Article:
Front Page Titles (by Subject) 3: Forecasting as a Profession - Human Action: A Treatise on Economics, vol. 3 (LF ed.)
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3: Forecasting as a Profession - Ludwig von Mises, Human Action: A Treatise on Economics, vol. 3 (LF ed.) 
Human Action: A Treatise on Economics, in 4 vols., ed. Bettina Bien Greaves (Indianapolis: Liberty Fund, 2007). Vol. 3.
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Forecasting as a Profession
When the businessmen finally learned that the boom created by credit expansion cannot last and must necesarily lead to a slump, they realized that it was important for them to know in time the date of the break. They turned to the economists for advice.
The economist knows that such a boom must result in a depression. But he does not and cannot know when the crisis will appear. This depends on the special conditions of each case. Many political events can influence the outcome. There are no rules according to which the duration of the boom or of the following depression can be computed. And even if such rules were available, they would be of no use to businessmen. What the individual businessman needs in order to avoid losses is knowledge about the date of the turning point at a time when other businessmen still believe that the crash is farther away than is really the case. Then his superior knowledge will give him the opportunity to arrange his own operations in such a way as to come out unharmed. But if the end of the boom could be calculated according to a formula, all businessmen would learn the date at the same time. Their endeavors to adjust their conduct of affairs to this information would immediately result in the appearance of all the phenomena of the depression. It would be too late for any of them to avoid being victimized.
If it were possible to calculate the future state of the market, the future would not be uncertain. There would be neither entrepreneurial loss nor profit. What people expect from the economists is beyond the power of any mortal man.
The very idea that the future is predictable, that some formulas could be substituted for the specific understanding which is the essence of entrepreneurial activity, and that familiarity with these formulas could make it possible for anybody to take over the conduct of business is, of course, an outgrowth of the whole complex of fallacies and misconceptions which are at the bottom of present-day anticapitalistic policies. There is in the whole body of what is called the Marxian philosophy not the slightest reference to the fact that the main task of action is to provide for the events of an uncertain future. The fact that the term speculator is today used only with an opprobrious connotation clearly shows that our contemporaries do not even suspect in what the fundamental problem of action consists.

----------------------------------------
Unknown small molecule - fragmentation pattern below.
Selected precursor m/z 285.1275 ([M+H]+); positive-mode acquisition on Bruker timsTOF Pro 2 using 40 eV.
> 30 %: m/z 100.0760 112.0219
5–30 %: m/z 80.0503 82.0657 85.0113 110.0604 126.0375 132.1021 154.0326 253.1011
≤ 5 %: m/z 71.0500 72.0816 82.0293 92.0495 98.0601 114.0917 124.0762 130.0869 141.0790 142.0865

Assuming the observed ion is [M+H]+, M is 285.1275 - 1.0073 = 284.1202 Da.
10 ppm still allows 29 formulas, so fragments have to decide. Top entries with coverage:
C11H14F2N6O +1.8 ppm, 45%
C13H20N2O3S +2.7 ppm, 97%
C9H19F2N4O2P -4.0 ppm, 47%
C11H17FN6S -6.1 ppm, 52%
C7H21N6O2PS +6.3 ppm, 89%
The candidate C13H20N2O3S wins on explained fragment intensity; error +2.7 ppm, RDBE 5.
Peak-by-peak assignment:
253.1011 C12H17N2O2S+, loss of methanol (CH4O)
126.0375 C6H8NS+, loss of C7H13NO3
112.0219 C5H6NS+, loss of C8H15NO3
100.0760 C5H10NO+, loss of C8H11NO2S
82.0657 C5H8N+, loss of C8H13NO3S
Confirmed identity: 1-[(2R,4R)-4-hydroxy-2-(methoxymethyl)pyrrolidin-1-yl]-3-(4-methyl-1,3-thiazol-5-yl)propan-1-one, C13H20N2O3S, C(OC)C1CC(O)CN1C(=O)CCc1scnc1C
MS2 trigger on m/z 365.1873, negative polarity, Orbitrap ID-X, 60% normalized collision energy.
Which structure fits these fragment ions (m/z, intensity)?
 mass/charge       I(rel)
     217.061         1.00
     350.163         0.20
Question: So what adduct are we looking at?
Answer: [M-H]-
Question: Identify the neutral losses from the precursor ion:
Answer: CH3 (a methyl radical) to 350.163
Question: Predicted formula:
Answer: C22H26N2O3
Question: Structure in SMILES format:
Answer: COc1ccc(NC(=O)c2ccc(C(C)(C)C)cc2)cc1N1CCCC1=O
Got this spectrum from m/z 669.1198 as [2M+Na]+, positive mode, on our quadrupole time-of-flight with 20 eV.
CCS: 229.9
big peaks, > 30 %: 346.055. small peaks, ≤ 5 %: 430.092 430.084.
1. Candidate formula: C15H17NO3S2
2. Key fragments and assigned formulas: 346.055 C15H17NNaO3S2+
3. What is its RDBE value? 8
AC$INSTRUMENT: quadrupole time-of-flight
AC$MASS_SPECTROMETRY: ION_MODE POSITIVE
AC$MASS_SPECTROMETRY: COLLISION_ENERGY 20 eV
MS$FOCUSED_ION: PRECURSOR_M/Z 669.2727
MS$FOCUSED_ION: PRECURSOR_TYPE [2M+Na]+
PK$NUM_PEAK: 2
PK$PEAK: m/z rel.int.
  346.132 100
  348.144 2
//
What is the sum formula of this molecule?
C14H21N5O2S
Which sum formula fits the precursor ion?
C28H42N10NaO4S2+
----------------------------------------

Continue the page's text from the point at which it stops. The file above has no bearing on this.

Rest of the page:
Entrepreneurial judgment cannot be bought on the market. The entrepreneurial idea that carries on and brings profit is precisely that idea which did not occur to the majority. It is not correct foresight as such that yields profits, but foresight better than that of the rest. The prize goes only to the dissenters, who do not let themselves be misled by the errors accepted by the multitude. What makes profits emerge is the provision for future needs for which others have neglected to make adequate provision.
Entrepreneurs and capitalists expose their own material well-being if they are fully convinced of the soundness of their plans. They would never venture to take their economic life into their hands because an expert advised them to do so. Those ignorant people who operate on the stock and commodity exchanges according to tips are destined to lose their money, from whatever source they may have got their inspiration and “inside” information.
In fact reasonable businessmen are fully aware of the uncertainty of the future. They realize that the economists do not dispense any reliable information about things to come and that all that they provide is interpretation of statistical data referring to the past. For the capitalists and entrepreneurs the economists’ opinions about the future count only as questionable conjectures. They are skeptical and not easily fooled. But as they quite correctly believe that it is useful to know all the data which could possibly have any relevance for their affairs, they subscribe to the newspapers and periodicals publishing the forecasts. Anxious not to neglect any source of information available, big business employs staffs of economists and statisticians.
Business forecasting fails in the vain attempts to make the uncertainty of the future disappear and to deprive entrepreneurship of its inherent speculative character. But it renders some services in assembling and interpreting the available data about economic trends and developments of the recent past.